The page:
Fanack Home / Iraq / Society, Media & Culture / Culture / Literature


Abd al-Wahhab al-Bayati (1926-1999)
Abd al-Wahhab al-Bayati (1926-1999)

Iraq has always been considered one of the most literate nations in the Arab world: it is often said – not only in Iraq – that books are written in Egypt, printed in Lebanon, and read in Iraq. It did not help Iraq’s own writing tradition that, under Saddam Hussein, novelists and poets were regularly summoned to write in praise of the leader, but in exile many poets and novelists upheld Iraq’s literary reputation.

Muhammad Mahdi al-Jawahiri (1899-1999), considered one of the last of the classical Arab poets, lived in exile for the greater part of his adult life; Buland al-Haidari (1926-1996), who was a long-time opponent of Saddam Hussein, has since 1982 lived in London, where he worked as a literary critic, while being widely considered one of the best poets in modern Arab literature; and the life story of Abd al-Wahhab al-Bayati (1926-1999) was one of flight and exile.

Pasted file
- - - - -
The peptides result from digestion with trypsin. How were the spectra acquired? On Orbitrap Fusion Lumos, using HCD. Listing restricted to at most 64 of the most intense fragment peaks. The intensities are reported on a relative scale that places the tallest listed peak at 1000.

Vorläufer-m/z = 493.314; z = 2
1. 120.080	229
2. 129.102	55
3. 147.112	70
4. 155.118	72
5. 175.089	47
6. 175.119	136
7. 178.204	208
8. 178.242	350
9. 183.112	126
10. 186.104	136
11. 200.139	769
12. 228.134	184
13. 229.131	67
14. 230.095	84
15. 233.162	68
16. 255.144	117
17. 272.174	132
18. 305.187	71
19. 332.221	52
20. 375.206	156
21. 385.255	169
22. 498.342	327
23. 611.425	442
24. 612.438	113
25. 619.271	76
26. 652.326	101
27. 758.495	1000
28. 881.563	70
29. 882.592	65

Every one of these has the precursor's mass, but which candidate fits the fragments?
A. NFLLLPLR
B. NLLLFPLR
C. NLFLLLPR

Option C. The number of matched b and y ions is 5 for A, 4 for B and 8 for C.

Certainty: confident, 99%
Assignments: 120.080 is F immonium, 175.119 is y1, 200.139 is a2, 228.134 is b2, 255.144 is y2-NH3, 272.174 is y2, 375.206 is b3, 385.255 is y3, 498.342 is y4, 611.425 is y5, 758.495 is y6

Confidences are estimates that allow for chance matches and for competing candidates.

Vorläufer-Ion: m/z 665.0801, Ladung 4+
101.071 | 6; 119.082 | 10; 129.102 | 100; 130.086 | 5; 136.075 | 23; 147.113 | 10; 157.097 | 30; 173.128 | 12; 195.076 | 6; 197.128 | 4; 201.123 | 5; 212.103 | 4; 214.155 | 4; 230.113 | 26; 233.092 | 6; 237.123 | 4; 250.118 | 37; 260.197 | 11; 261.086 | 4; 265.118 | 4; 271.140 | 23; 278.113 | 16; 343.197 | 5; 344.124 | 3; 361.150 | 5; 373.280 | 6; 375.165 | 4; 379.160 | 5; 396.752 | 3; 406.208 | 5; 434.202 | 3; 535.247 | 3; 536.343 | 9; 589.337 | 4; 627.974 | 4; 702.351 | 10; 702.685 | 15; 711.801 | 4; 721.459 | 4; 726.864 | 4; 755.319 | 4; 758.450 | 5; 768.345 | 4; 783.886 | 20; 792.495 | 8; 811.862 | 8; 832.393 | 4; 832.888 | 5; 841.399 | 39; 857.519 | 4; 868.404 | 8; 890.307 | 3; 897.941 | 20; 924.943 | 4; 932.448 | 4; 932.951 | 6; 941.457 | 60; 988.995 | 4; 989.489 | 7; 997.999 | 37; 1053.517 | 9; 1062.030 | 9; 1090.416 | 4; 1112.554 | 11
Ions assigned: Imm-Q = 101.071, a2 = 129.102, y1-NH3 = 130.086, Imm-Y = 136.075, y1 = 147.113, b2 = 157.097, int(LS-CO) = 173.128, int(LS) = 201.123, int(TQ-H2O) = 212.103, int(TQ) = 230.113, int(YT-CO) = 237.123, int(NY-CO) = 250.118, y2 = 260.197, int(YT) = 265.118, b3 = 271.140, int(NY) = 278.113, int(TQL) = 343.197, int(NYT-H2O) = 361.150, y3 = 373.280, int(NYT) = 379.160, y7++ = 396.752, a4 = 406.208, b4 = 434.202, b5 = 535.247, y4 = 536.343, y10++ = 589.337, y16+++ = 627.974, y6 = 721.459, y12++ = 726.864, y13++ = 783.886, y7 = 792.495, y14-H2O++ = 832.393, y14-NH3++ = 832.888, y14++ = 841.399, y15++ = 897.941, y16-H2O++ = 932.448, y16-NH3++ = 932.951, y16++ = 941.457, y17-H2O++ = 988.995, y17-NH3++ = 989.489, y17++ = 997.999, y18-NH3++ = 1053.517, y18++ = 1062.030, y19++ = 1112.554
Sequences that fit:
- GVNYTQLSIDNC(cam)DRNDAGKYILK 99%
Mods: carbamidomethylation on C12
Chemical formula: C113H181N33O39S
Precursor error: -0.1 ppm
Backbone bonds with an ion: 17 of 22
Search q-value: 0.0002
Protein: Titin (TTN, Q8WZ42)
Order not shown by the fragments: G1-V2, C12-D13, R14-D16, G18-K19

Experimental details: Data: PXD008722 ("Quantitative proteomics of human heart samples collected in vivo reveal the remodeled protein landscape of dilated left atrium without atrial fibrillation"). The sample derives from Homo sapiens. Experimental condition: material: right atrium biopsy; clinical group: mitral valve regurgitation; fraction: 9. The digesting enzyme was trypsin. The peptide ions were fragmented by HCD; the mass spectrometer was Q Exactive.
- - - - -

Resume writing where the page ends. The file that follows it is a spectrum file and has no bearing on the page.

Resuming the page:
© Copyright Notice

Please contact us in case of omissions concerning copyright-protected work. The acquired copyright protected images used on/as featured image of this page are: MOHAMMED AL-SEHITI ©AFP


Get the latest update on the Coronavirus outbreak in the Middle East and North Africa.

Regional Update

"Ignorance leads to fear, fear leads to hatred, and hatred leads to violence.
This is the equation."

IBN RUSHD/AVERROES (1126 – 1198)

We are a Dutch not for profit organisation (NGO), financed solely by individuals who share our belief in the importance of publishing and disseminating reliable, unbiased information on the Middle East & North Africa region. To represent the voice of the region’s people, we carefully echo the region’s heartbeat by offering fact-checked and therefore credible information.

Your support is greatly appreciated and helpful!